When reading it, one notes that gander is only a half-rhyme with wander, because of the dark-a-after-W rule, which is what I call what the Derry accent ignores, making it hard to transcribe into English for your common or garden anglophone to cop on to.

Jack’n’Jill go up the hill to fetch a bucket of w-atter in a Derry playground, or used to, to rhyme with “matter”…

“Le petit prince Emmanuel”, French children’s song, (English version is in a songbook currently stored in my garage) is great at teaching the days of the week and familiarity with the hours of the day, and counting backwards.

There is a French adult song, by a famous singer songwriter, which references a different Emmanuel(le) and makes a lot of deliciously corny and suggestive puns around the name.

Anything by Georges Brassens, of course, will teach you loads, and you’ll want to visit Sète.

Welsh Tourist Board take note. Welsh language culture can hook ‘em, to help you reel ‘em in, (rather than scare ‘em off with talk of frightening, lonely, empty spaces). Wales then gets the sort of visitor whom the language learning has pump-primed to look for the full range of colours in goat-hair craft products…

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That’s the point though, isn’t it - that ‘rules’ (not interested here in a debate about the (non)existence of grammar) ARE hidden in plain sight when you learn by rote or by song.
Well, any composers of music reading this can take it as a cue for a song…


Rhythm is key. I took part in a study once where speed of recall was tested between groups of people who’d learned their tables the old fashioned, rote, way were compared to younger people who had never learned to recite them. The older students were much quicker.


Fascinating - how were they being tested? Producing a complete table, or finishing off part of a phrase, or something else?


I would imagine that the pattern(and pathway)-making that the brain goes through (at an early age to boot) stands you in good stead as you mature. And I’m very confident that SSiW’s stance on not worrying is equally helpful, but that only comes from my having read comments by other forum members…


Quick questions: the tutor would say something like ‘Seven Sevens’ and it was a case of who answered first.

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Which actually is akin to completing a phrase, isn’t it. You aren’t wasting time working something out. You don’t need to know the Why. You just need to know the What.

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I don’t remember many songs done on purpose to learn something, in Italian. Singing tables may be effective but seems pretty weird to me! :grin:

However, I started teaching myself English with songs. I was in love with Paul McCartney, :blush: and even liked the cheesy stuff he was playing at the time; but when I discovered the Beatles…wooohoo…I went nuts!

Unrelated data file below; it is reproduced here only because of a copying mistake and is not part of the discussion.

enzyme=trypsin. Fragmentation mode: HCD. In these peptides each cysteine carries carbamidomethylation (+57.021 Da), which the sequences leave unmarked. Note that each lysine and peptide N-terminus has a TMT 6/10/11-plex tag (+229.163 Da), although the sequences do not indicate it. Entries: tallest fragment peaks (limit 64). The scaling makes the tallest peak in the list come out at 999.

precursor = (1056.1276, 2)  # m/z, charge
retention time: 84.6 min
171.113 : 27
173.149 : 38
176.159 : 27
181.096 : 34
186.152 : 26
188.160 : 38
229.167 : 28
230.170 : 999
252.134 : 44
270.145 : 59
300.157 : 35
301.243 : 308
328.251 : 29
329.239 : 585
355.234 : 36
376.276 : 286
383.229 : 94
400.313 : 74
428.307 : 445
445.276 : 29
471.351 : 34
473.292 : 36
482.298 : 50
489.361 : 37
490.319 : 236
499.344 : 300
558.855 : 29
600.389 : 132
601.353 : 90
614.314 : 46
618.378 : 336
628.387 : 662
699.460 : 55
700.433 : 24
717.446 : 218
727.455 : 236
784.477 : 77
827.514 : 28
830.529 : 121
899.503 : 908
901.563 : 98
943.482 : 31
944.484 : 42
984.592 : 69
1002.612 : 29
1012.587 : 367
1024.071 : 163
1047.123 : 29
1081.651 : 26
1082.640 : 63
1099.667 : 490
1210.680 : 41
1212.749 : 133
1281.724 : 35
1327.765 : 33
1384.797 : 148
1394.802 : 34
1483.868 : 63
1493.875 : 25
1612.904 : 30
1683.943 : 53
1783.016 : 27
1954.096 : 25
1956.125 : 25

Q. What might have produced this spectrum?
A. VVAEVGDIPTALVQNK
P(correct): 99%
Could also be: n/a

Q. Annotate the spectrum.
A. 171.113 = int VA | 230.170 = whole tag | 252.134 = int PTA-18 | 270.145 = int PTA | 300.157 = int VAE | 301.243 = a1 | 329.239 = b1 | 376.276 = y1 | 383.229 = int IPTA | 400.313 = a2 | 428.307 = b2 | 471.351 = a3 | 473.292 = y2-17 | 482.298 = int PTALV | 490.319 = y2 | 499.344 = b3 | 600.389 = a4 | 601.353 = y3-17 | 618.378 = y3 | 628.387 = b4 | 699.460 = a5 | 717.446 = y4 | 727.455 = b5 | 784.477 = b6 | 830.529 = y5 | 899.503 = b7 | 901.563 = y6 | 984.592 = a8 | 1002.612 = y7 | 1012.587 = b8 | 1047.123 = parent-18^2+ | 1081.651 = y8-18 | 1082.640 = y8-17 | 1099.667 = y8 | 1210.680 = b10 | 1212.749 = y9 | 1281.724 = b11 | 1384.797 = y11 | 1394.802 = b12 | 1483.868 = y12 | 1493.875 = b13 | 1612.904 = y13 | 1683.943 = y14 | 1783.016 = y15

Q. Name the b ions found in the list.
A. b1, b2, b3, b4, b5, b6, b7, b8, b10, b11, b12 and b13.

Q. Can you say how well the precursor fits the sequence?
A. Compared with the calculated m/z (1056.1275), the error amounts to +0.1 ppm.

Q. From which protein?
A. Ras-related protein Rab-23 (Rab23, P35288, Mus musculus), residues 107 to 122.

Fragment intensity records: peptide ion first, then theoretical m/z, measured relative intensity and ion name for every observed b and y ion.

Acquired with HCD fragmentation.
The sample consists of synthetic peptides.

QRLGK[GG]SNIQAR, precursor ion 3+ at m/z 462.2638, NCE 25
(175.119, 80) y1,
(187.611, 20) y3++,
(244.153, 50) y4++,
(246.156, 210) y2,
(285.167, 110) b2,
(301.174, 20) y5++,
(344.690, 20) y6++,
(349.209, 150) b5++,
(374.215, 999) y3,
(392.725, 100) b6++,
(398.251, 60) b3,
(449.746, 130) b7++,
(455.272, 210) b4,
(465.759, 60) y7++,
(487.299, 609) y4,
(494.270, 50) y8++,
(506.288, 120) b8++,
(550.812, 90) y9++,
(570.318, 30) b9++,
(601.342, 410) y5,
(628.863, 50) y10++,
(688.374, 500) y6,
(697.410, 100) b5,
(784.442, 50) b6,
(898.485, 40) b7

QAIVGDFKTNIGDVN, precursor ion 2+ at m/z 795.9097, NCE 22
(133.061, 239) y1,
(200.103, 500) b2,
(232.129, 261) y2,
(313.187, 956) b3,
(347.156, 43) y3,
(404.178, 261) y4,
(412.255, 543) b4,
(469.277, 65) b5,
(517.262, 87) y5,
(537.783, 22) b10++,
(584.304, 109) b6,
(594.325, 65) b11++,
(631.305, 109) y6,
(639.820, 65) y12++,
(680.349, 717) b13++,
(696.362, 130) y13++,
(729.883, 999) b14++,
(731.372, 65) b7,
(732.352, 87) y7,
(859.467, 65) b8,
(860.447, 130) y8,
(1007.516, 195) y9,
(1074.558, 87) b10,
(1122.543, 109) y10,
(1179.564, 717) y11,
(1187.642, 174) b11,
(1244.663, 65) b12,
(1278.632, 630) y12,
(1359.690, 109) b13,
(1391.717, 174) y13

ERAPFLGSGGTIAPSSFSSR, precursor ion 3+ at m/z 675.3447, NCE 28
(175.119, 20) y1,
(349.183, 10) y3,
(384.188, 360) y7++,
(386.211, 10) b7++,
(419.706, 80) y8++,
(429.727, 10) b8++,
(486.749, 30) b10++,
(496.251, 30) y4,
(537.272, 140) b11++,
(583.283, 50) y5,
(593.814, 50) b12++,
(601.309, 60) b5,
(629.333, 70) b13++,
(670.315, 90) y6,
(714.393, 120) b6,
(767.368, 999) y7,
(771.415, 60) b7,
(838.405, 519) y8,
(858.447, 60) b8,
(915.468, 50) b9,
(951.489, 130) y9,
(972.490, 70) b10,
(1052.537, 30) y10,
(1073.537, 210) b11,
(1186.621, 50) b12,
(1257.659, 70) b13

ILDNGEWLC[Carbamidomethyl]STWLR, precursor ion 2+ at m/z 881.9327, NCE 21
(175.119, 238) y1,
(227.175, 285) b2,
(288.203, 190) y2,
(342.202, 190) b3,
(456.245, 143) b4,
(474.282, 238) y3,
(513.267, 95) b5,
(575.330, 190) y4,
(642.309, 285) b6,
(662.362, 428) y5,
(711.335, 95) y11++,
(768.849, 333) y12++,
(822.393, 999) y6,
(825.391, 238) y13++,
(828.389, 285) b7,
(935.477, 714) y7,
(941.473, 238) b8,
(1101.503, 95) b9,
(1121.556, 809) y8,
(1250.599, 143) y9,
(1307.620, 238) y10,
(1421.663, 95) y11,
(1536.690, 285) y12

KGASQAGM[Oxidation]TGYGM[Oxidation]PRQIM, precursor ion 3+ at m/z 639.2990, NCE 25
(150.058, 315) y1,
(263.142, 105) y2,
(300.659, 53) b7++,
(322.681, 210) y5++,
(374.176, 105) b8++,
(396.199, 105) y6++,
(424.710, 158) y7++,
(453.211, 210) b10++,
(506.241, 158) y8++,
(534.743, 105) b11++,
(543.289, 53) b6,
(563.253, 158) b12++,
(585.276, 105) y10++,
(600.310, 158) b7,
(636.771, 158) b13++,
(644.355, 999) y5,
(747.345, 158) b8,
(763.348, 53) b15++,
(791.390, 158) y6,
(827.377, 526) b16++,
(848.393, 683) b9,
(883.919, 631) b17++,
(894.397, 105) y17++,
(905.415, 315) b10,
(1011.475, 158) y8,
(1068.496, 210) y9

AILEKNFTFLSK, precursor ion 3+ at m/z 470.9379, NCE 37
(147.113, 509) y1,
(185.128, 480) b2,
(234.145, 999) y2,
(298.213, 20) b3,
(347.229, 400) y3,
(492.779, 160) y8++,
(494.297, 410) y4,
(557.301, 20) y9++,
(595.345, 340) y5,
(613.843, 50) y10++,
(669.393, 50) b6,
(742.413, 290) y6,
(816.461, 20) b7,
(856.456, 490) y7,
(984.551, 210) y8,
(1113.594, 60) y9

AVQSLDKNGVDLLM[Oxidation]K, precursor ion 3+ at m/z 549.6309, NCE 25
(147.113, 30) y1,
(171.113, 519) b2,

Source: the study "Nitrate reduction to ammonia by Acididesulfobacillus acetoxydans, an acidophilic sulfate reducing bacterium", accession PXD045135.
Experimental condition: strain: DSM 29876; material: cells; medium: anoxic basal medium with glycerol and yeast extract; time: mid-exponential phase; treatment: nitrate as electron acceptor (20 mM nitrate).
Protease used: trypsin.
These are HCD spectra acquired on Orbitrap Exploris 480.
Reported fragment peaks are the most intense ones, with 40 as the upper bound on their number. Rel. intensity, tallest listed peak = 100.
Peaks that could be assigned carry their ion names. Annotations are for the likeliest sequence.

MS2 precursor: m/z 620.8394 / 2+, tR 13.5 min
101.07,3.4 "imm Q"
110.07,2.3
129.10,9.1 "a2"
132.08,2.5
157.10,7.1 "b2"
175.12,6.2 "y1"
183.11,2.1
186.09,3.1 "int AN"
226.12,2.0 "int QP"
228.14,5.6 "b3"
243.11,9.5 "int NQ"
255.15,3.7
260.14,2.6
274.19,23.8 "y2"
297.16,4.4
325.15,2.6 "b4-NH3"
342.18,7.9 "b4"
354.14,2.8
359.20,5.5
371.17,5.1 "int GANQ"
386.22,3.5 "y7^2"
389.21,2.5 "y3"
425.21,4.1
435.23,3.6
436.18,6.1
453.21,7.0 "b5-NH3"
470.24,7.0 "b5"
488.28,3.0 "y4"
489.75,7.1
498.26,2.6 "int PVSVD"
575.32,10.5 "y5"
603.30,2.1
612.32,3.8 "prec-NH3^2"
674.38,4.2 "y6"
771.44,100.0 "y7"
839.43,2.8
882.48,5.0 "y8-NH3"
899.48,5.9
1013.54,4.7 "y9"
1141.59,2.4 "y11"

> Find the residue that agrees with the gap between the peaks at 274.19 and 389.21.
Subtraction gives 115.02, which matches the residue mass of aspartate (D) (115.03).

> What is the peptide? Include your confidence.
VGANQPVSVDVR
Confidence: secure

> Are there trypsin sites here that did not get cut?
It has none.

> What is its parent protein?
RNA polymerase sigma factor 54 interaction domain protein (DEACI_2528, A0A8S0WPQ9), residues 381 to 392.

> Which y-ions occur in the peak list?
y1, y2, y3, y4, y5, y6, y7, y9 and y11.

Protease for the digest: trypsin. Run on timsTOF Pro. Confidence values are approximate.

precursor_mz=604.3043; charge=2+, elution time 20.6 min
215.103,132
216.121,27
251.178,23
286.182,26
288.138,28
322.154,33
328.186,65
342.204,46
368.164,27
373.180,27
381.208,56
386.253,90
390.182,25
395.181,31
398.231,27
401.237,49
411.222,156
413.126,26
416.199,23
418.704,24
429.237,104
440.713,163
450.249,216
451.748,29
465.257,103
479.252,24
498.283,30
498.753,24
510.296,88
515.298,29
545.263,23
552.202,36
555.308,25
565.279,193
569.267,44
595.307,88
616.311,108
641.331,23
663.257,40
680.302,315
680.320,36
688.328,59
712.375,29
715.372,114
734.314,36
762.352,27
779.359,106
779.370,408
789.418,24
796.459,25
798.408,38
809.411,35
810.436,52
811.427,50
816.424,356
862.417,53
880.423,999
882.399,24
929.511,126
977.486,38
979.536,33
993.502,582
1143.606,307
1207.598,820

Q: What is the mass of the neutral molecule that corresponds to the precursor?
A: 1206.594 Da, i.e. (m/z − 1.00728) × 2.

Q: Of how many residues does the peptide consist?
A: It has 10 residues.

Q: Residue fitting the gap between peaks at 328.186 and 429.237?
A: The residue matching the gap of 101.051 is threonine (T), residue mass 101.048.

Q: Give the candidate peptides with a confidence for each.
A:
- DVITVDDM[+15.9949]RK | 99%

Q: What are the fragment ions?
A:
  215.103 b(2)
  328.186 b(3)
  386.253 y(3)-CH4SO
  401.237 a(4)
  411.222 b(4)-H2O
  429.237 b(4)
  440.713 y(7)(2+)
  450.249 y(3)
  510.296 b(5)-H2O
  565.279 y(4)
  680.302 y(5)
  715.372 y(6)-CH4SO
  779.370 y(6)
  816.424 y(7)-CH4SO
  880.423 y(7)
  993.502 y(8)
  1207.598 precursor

I decided I wanted to be British. :joy:

I recently found this quite hilarious evidence at my parents’ house. :nerd: And I wonder if native English speakers would guess the actual sentences from my transcriptions. :thinking:

By the way I did the same with Welsh songs, more recently - it’s fun!


hi Gisella
No, we didn’t sing the tables, they were just traditionally learned with a singsong rhythm, e.g. Once two is two, two twos are four, three fours are twelve etc. Kind of bouncy.

Your story about wanting to be British reminds me of something the Danish actor Lars Mikkelsen said. He learned English partly by listening to Monty Python. This gave his English accent a definite Cockney twang (Eric Idle probably). When he played a villain in the BBC’s Sherlock Holmes, he had to be told to make himself sound more Scandinavian!
Your transcripts are cute. When I try to write down something I’ve heard in Welsh I get similar results…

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Singing times-tables - news just in, there is a Welsh version of “Supermovers” on the way :wink:


I was ready to re-learn tables, but unfortunately I get a “This content is not currently available on this device” warning.
Not sure it’s a technical issue related to browser/computer or the fact I’m outside UK!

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Frightening. I read that and an involuntary ‘49’ shot out of my mouth!


and that’s how it works!


The childrens’ nursery rhyme CDs are a great way of learning words. Cerys Matthews Cd called TIR has a leaflet with the words to some very traditional songs like Llwyn Onn, Mfanwy and Migldi Magldi. Simple kids songs like Heads, shoulders, knees and toes, One finger, one thumb, keep moving.


That sounds very helpful. Thank You.

Further to my post of Sept 20th… here they are!